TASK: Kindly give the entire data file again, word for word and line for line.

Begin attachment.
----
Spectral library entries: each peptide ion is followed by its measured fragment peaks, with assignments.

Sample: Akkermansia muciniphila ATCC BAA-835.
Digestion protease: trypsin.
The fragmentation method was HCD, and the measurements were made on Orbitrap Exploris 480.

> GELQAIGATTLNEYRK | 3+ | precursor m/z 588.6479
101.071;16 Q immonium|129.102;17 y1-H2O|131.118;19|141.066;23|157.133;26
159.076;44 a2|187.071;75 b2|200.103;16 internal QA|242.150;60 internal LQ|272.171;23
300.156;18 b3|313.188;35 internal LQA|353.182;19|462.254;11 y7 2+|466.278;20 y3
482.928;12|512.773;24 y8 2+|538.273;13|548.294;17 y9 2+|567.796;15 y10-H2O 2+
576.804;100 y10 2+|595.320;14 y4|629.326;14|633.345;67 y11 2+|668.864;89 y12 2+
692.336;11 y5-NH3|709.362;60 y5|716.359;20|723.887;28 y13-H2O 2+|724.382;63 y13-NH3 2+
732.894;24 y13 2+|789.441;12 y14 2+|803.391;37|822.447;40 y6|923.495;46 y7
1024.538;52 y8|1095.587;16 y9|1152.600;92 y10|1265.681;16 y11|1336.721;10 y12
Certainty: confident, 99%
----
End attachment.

Spectral library entries: each peptide ion is followed by its measured fragment peaks, with assignments.

Sample: Akkermansia muciniphila ATCC BAA-835.
Digestion protease: trypsin.
The fragmentation method was HCD, and the measurements were made on Orbitrap Exploris 480.

> GELQAIGATTLNEYRK | 3+ | precursor m/z 588.6479
101.071;16 Q immonium|129.102;17 y1-H2O|131.118;19|141.066;23|157.133;26
159.076;44 a2|187.071;75 b2|200.103;16 internal QA|242.150;60 internal LQ|272.171;23
300.156;18 b3|313.188;35 internal LQA|353.182;19|462.254;11 y7 2+|466.278;20 y3
482.928;12|512.773;24 y8 2+|538.273;13|548.294;17 y9 2+|567.796;15 y10-H2O 2+
576.804;100 y10 2+|595.320;14 y4|629.326;14|633.345;67 y11 2+|668.864;89 y12 2+
692.336;11 y5-NH3|709.362;60 y5|716.359;20|723.887;28 y13-H2O 2+|724.382;63 y13-NH3 2+
732.894;24 y13 2+|789.441;12 y14 2+|803.391;37|822.447;40 y6|923.495;46 y7
1024.538;52 y8|1095.587;16 y9|1152.600;92 y10|1265.681;16 y11|1336.721;10 y12
Certainty: confident, 99%